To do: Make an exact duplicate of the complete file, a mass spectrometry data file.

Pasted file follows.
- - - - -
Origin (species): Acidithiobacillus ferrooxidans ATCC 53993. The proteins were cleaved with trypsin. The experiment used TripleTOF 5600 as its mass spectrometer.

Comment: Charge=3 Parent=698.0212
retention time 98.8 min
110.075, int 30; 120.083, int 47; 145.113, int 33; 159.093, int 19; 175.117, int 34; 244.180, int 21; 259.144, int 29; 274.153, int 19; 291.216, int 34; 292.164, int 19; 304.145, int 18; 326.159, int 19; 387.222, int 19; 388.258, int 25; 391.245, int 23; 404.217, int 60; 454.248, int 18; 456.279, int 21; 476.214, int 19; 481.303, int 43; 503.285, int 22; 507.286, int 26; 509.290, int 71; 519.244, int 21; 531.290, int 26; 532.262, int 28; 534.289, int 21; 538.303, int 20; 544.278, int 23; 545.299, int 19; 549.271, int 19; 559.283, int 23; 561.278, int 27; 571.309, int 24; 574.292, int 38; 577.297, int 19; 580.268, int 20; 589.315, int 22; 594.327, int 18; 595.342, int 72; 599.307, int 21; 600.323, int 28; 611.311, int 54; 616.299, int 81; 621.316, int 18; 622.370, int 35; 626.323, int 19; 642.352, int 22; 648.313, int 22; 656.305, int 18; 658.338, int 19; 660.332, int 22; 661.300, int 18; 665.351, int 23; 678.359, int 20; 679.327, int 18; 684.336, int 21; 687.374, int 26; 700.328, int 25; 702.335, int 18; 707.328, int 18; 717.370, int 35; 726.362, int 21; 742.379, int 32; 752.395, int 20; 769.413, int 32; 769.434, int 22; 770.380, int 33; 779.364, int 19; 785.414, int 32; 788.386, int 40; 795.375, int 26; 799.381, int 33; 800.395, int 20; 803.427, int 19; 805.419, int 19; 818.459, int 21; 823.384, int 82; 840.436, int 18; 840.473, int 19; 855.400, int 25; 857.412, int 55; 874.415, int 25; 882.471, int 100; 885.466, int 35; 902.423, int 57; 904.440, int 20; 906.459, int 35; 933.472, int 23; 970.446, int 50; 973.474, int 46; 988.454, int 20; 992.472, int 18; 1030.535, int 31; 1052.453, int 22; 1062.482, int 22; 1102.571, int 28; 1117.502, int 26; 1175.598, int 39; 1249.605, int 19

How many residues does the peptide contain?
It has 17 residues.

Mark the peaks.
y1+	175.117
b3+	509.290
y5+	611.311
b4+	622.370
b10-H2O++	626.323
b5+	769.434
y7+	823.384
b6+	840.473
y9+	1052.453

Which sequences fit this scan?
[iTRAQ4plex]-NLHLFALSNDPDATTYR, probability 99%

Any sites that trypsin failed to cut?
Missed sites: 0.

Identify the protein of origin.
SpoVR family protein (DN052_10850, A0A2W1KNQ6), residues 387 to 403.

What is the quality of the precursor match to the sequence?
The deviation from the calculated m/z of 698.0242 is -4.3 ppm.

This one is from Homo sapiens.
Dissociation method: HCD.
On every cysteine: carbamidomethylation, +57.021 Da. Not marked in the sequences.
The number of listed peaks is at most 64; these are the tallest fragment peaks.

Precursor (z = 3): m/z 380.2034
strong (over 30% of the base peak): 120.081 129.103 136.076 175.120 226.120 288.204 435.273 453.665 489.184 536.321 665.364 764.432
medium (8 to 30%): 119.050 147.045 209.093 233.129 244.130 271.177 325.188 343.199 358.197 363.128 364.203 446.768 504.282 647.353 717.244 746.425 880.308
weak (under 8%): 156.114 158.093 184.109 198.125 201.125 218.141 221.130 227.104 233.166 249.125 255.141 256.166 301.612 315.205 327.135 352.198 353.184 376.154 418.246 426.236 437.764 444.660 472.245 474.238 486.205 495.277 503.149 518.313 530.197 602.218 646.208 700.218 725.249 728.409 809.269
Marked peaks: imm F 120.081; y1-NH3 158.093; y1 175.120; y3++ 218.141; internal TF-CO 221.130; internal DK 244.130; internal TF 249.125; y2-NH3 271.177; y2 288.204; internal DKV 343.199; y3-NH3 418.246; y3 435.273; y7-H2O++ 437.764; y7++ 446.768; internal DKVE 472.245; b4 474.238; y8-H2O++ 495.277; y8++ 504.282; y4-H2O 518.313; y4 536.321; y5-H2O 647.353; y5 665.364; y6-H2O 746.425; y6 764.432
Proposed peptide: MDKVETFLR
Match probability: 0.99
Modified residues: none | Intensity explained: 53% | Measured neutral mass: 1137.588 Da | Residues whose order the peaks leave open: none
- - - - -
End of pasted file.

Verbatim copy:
Origin (species): Acidithiobacillus ferrooxidans ATCC 53993. The proteins were cleaved with trypsin. The experiment used TripleTOF 5600 as its mass spectrometer.

Comment: Charge=3 Parent=698.0212
retention time 98.8 min
110.075, int 30; 120.083, int 47; 145.113, int 33; 159.093, int 19; 175.117, int 34; 244.180, int 21; 259.144, int 29; 274.153, int 19; 291.216, int 34; 292.164, int 19; 304.145, int 18; 326.159, int 19; 387.222, int 19; 388.258, int 25; 391.245, int 23; 404.217, int 60; 454.248, int 18; 456.279, int 21; 476.214, int 19; 481.303, int 43; 503.285, int 22; 507.286, int 26; 509.290, int 71; 519.244, int 21; 531.290, int 26; 532.262, int 28; 534.289, int 21; 538.303, int 20; 544.278, int 23; 545.299, int 19; 549.271, int 19; 559.283, int 23; 561.278, int 27; 571.309, int 24; 574.292, int 38; 577.297, int 19; 580.268, int 20; 589.315, int 22; 594.327, int 18; 595.342, int 72; 599.307, int 21; 600.323, int 28; 611.311, int 54; 616.299, int 81; 621.316, int 18; 622.370, int 35; 626.323, int 19; 642.352, int 22; 648.313, int 22; 656.305, int 18; 658.338, int 19; 660.332, int 22; 661.300, int 18; 665.351, int 23; 678.359, int 20; 679.327, int 18; 684.336, int 21; 687.374, int 26; 700.328, int 25; 702.335, int 18; 707.328, int 18; 717.370, int 35; 726.362, int 21; 742.379, int 32; 752.395, int 20; 769.413, int 32; 769.434, int 22; 770.380, int 33; 779.364, int 19; 785.414, int 32; 788.386, int 40; 795.375, int 26; 799.381, int 33; 800.395, int 20; 803.427, int 19; 805.419, int 19; 818.459, int 21; 823.384, int 82; 840.436, int 18; 840.473, int 19; 855.400, int 25; 857.412, int 55; 874.415, int 25; 882.471, int 100; 885.466, int 35; 902.423, int 57; 904.440, int 20; 906.459, int 35; 933.472, int 23; 970.446, int 50; 973.474, int 46; 988.454, int 20; 992.472, int 18; 1030.535, int 31; 1052.453, int 22; 1062.482, int 22; 1102.571, int 28; 1117.502, int 26; 1175.598, int 39; 1249.605, int 19

How many residues does the peptide contain?
It has 17 residues.

Mark the peaks.
y1+	175.117
b3+	509.290
y5+	611.311
b4+	622.370
b10-H2O++	626.323
b5+	769.434
y7+	823.384
b6+	840.473
y9+	1052.453

Which sequences fit this scan?
[iTRAQ4plex]-NLHLFALSNDPDATTYR, probability 99%

Any sites that trypsin failed to cut?
Missed sites: 0.

Identify the protein of origin.
SpoVR family protein (DN052_10850, A0A2W1KNQ6), residues 387 to 403.

What is the quality of the precursor match to the sequence?
The deviation from the calculated m/z of 698.0242 is -4.3 ppm.

This one is from Homo sapiens.
Dissociation method: HCD.
On every cysteine: carbamidomethylation, +57.021 Da. Not marked in the sequences.
The number of listed peaks is at most 64; these are the tallest fragment peaks.

Precursor (z = 3): m/z 380.2034
strong (over 30% of the base peak): 120.081 129.103 136.076 175.120 226.120 288.204 435.273 453.665 489.184 536.321 665.364 764.432
medium (8 to 30%): 119.050 147.045 209.093 233.129 244.130 271.177 325.188 343.199 358.197 363.128 364.203 446.768 504.282 647.353 717.244 746.425 880.308
weak (under 8%): 156.114 158.093 184.109 198.125 201.125 218.141 221.130 227.104 233.166 249.125 255.141 256.166 301.612 315.205 327.135 352.198 353.184 376.154 418.246 426.236 437.764 444.660 472.245 474.238 486.205 495.277 503.149 518.313 530.197 602.218 646.208 700.218 725.249 728.409 809.269
Marked peaks: imm F 120.081; y1-NH3 158.093; y1 175.120; y3++ 218.141; internal TF-CO 221.130; internal DK 244.130; internal TF 249.125; y2-NH3 271.177; y2 288.204; internal DKV 343.199; y3-NH3 418.246; y3 435.273; y7-H2O++ 437.764; y7++ 446.768; internal DKVE 472.245; b4 474.238; y8-H2O++ 495.277; y8++ 504.282; y4-H2O 518.313; y4 536.321; y5-H2O 647.353; y5 665.364; y6-H2O 746.425; y6 764.432
Proposed peptide: MDKVETFLR
Match probability: 0.99
Modified residues: none | Intensity explained: 53% | Measured neutral mass: 1137.588 Da | Residues whose order the peaks leave open: none